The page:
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constructor

Anonymous
Ranch Hand

Joined: Nov 22, 2008
Posts: 18944
Question 11 in Marcus 3:
What will happen when you attempt to compile and run the following code
<pre>
class Base{
public void Base(){
System.out.println("Base");
}
}
public class In extends Base{
public static void main(String argv[]){
In i = new In();
}
}
</pre>
1) Compile time error Base is a keyword
2) Compilation and no output at runtime //answer
3) Output of Base
4) Runtime error Base has no valid constructor
My thinking as follows: The subclass will have default no-arg contructor, which will try calling super().
<pre>
in(){
super()
}
<pre>
why this code will not give compilation error ?
Little fine tuning will help me.....thanx

Nilesh Parikh
Ranch Hand

Joined: Mar 14, 2000
Posts: 52
hi
As Marcus said time to time that his third Mock Test is still not official, you will see lot of mistakes in the exam
Alkesh
Rolf Weasel
Ranch Hand

Joined: Feb 26, 2000
Posts: 82
Umesh, i think the line causing your confusion is:
public void Base(){
This is not a constructor since it defines a return type of void. Hence, there are no constructors defined for the class Base. The compiler therefore supplies a default no-argument constructor, which is invoked by the default no-argument constructor of class In.


May the Moose be with you.
Anonymous
Ranch Hand

Joined: Nov 22, 2008
Posts: 18944
Rolf, I don't think class Base will provide no-arg contructor when it has got method(ie. void Base()).
I think I need to agree with Alkesh!!!.
Rolf Weasel
Ranch Hand

Joined: Feb 26, 2000
Posts: 82
when u have doubts like that, there's only one way to know for sure...compile and run.
the code works fine. check it out for yourself.
alkesh, marcus mock 3 may be beta, but it's still way more accurate than most other tests out there . if u encountered any mistakes, bring them up in the Mock Exam Errata page so they can be discussed in full.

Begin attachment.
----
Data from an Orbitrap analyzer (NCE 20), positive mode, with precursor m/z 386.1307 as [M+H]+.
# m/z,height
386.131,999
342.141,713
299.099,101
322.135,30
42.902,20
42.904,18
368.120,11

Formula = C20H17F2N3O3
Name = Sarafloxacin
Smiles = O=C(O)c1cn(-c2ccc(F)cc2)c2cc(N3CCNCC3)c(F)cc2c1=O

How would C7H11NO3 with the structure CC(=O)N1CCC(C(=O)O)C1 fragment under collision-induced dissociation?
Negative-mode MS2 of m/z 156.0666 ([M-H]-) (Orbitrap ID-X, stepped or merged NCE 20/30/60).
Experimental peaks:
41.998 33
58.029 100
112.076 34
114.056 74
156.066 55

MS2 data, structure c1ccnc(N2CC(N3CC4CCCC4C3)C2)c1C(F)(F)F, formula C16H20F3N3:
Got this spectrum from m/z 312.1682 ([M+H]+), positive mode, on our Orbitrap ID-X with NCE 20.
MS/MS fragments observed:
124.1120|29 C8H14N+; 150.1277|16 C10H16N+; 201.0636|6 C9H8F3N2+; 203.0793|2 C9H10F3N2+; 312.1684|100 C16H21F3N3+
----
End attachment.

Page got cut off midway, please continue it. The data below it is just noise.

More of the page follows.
[This message has been edited by Rolf Weasel (edited March 26, 2000).]
sreelakshmi sarma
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Joined: Mar 02, 2000
Posts: 130
Since there are no constructors defined in class Base java will automatically provide a no-arg constructor for Base class which doesn't contain anything. In the "In" class the constructor In doesn't contain anything either but a call to super class(Base) constructor will be placed implicitly i.e super().Since both the constructors(Base & In) don't contain anything it will compile and execute fine without giving any output.
maha anna
Ranch Hand

Joined: Jan 31, 2000
Posts: 1467
Umesh,
The qstn is a good qstn. Also it will compile and run perfectly. And the answer given is also correct. The important points to remember here is
1. Any method/var within the same class can have the same name as the class
2. The difference between a method having the same name as the class and the constructor of the class is the return type. Methods MUST have return type and constructors MUST not have return type in their corresponding declarations.
3. The compiler automatically provides a default (no-arg) constructor if and only if there is no other constructors defined by you. If you decide to provide a constructor taking some args then you HAVE TO define the no-arg constructor. Compiler WILL not give one in this later case.
4. Defining a method with the same name as the class is NO WAY affects the decision made by the compiler whether to provide/not to provide no-arg constructor.